• Date:
    Tuesday, June 6, 2000

    The story concerns a celebrated author called Mark Styler who specialises in novels about mass-murders. He arrives at 'Fairfields', an experimental hospital for the criminally insane, hoping to get an interview with serial killer Eastman for his next novel. When he arrives he has to persuade Dr Farquhar to agree to allow him to interview Eastman. However, there is something odd about Dr Farquhar who one minute refuses to allow such an interview and attempts to send the author away and then changes his mind and starts to probe the author with his own strange questions. Then to add to this mystery, Nurse Plimpton, behaves oddly, seeming afraid of Dr Farquhar, and secretly attempting to put a note into the hand of Mark Styler. However, the nightmare begins when, for some extraordinary reason, Styler agrees to try on a straight jacket!!

    Oh dear, I really don't like to be too horrible, but to be frank this is a load of old cods wallop! It has been a long time since I've seen such rubbish on the West End. The drama's twists and turns were basically predictable. Horowitz's attempts to shock and chill turns into a complete farce -the nearest I got to feeling a chill was from the ice in the Coca-Cola I drank during the interval. However, there were a few scenes that were both disturbing and shocking, but these were mainly acts of violence upon another, that would disturb and shock any decent person. Unfortunately, the mystery and tense moments never really emerged, mainly because the plot and the idiosyncratic behaviour of the characters were just not believable. It feels as if Horowitz's has written this thriller without any thought of 'real' mystery and surprise. The whole play seems to rest on the premise that those that write about mass-murderers are themselves excited by it and are secretly lusting to do it themselves, which I find quite pathetic!!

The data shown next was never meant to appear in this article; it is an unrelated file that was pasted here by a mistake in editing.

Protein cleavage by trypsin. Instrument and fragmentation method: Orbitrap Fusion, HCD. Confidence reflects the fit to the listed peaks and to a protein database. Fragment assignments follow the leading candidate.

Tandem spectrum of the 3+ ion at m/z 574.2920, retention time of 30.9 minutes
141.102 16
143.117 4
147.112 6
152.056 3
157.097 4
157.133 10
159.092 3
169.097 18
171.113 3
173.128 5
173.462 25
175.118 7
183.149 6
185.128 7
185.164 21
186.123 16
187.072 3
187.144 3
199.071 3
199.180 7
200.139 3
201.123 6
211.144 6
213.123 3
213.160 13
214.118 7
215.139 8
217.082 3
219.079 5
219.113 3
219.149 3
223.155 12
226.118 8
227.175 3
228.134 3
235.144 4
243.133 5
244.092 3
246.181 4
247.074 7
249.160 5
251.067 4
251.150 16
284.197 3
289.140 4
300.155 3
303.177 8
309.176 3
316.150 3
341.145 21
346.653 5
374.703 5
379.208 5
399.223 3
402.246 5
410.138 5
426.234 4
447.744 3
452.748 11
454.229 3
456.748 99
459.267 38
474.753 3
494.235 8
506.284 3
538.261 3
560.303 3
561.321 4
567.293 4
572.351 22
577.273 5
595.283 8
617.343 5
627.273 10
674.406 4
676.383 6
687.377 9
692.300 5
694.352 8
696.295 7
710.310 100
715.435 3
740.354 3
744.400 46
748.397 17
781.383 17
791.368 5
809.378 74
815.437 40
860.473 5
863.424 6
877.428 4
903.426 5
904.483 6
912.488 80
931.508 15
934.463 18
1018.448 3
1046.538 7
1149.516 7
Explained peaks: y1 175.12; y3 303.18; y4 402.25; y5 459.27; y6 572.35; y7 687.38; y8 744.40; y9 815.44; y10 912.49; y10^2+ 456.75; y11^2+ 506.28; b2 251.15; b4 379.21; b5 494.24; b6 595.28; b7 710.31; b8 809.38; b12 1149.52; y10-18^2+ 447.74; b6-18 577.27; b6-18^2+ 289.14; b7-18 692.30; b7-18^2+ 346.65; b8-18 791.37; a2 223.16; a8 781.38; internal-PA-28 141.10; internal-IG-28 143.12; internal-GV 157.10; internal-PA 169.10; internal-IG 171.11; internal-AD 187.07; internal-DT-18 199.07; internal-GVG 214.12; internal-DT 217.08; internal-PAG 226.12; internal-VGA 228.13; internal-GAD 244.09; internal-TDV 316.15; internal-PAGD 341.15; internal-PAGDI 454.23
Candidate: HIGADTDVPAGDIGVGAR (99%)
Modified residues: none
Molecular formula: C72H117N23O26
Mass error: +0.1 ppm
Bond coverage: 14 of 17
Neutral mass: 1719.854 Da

I really feel sorry for the cast who had to act in this 'torture for the audience' play. Simon Ward as 'Dr Farquhar does his best to make the doctor seem a little odd, and Christopher Blake also performs as well as he could considering the script. Poor Helen Hobson had to play the completely unbelievable character of 'Nurse Plimpton' in such a way I fear she may never get another acting job. Maybe she should stick to musicals!!

    I don't like to be too harsh on new plays as I know a lot of work and effort has been given by many. But out of respect for my readers I have to fully express how awful and insulting to one's intelligence this play is.

    I may not like the play, but the popular press didn't mind it too much, except for NICHOLAS DE JONGH of THE EVENING STANDARD who says, "When it came to suffering, the real, hard work was done by an audience condemned to watch this strident, silly piffle." However, PETER HEPPLE for THE STAGE says, "Of course it is all rather silly at the end, the playwright having contrived a conclusion which is not unexpected, but still oddly unsatisfying. But, as the title says, this is a mindgame, and we must except the play as such." CHARLES SPENCER for THE DAILY TELEGRAGH liked the play describing it as an "Highly entertaining schlock-horror show." He goes on to say , "Richard Baron's production, wittily designed by Ken Harrison, combines efficient slasher thrills 'n' chills with outbreaks of pitch-black humour." JEREMY KINGSTON for THE TIMES says, "Some plays are merely absurd and the quicker they limp to the final curtain the better. But some are enjoyably absurd and such a one is Anthony Horowitz's Mindgame at the Vaudeville."

    The play is booking to September, personally I give it less than a month. For the sake of the shows backers I hope I'm wrong, for the unsuspecting pundits I hope I'm right!!

    (Darren Dalglish)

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